Models of patient engagement emerge

August 22, 2014 in Medical Technology

Stage 2 of meaningful use requires at least 5 percent of a given provider’s patients to be engaged in their own care either through an online portal or an electronic personal health record. The threshold seems low, but it is the first time that achieving meaningful use is dependent on patient behavior.

The Medicare policy in place since 2011 that penalizes hospitals for certain preventable readmissions is spurring patient engagement as well, since there is a significant financial incentive to keep people with serious cardiovascular and respiratory problems from needing further inpatient care.

In fact, the Robert Wood Johnson Foundation has reported that patients not engaged in their own care can cost 21 percent more than “highly engaged” patients. Obviously, payers have long been motivated to rein in costs, but now, with the growth of accountable care and risk-sharing contracts, so are many healthcare providers.

[See also: Smart data key to patient engagement.]

Some healthcare providers are worried about the patient engagement piece of Stage 2, and perhaps there is reason to be.

According to a survey from consulting firm Technology Advice, published this month, 40 percent of people who had seen a primary care physician within the last year did not even know whether that doctor offered a portal. Only 9 percent said their physicians followed up with them after the visit via a portal, and 48 percent indicated there was no follow-up.

Clearly, there is much work to be done to engage patients, but examples of successful engagement are showing up.

A six-month trial of engagement of recently discharged Medicare patients by health coaches armed with a mobile app to assess readmission risk saved $109 per patient per month and cut 30-day readmissions by 39.6 percent among high-risk patients at Elder Services of Merrimack Valley in Lawrence, Mass.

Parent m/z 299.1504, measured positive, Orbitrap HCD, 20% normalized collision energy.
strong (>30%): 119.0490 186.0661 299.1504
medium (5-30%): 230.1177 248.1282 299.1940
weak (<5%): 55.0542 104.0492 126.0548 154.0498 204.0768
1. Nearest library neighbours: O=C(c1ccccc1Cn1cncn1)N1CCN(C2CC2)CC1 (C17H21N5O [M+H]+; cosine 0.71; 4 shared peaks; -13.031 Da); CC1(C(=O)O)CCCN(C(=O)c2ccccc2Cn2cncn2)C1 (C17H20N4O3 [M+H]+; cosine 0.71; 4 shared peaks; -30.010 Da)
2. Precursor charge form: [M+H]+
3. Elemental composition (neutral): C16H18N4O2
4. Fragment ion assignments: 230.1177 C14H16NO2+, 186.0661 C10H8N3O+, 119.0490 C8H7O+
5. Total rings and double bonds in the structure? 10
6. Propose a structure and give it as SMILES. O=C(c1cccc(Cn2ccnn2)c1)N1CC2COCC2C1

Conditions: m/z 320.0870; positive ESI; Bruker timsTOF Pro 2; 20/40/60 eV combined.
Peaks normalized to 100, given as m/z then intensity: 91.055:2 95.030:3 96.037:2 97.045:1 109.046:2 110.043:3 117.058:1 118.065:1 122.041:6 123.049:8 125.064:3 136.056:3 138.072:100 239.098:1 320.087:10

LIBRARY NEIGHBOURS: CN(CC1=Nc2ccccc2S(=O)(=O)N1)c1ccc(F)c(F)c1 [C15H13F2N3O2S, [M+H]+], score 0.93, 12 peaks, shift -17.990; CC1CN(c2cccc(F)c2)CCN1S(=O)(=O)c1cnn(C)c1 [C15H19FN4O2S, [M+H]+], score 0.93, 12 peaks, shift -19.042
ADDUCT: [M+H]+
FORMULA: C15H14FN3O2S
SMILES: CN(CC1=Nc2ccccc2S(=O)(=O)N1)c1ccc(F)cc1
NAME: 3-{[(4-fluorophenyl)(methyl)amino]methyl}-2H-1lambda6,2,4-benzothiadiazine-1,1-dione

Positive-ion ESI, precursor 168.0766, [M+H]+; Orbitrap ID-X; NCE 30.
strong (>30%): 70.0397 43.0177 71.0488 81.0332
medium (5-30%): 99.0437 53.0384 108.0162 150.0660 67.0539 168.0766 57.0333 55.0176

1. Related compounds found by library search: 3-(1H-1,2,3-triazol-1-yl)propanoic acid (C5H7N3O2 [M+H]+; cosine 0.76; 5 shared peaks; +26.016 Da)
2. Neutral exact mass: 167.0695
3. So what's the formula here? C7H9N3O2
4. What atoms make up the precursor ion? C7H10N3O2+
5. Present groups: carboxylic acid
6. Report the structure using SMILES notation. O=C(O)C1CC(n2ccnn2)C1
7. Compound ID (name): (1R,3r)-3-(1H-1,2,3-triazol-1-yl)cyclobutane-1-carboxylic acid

“During each encounter, the coach uses a tablet-based application that provides suggested questions written in lay language based on the patient’s diagnoses, treatment, and risk profile,” according to the study, released in July by the federal Agency for Healthcare Research and Quality. “If the answers indicate a decline in health status, the system sends a real-time alert to a nurse care coordinator who uses a different part of the system to help the patient and coach address the issue within 24 hours.”

[See also: Patient engagement gains momentum.]

On July 1, Greenwich Hospital, which is part of Yale-New Haven Health System in Connecticut, turned on a secure messaging system at its ambulatory surgery center to keep family members updated during surgical procedures.

“The single most important thing to our patients in that venue is information,” says Christine Beechner, the hospital’s vice president of patient and guest relations.

Most ambulatory surgery patients have a preoperative telephone call to prepare them for the procedure, according to Beechner. At that point, the hospital offers them the option of using FamilyTouch, an app from Avation Health in Concord, Mass. The app is free to patients and available in English or Spanish. It provides designated family members with a series of timely messages.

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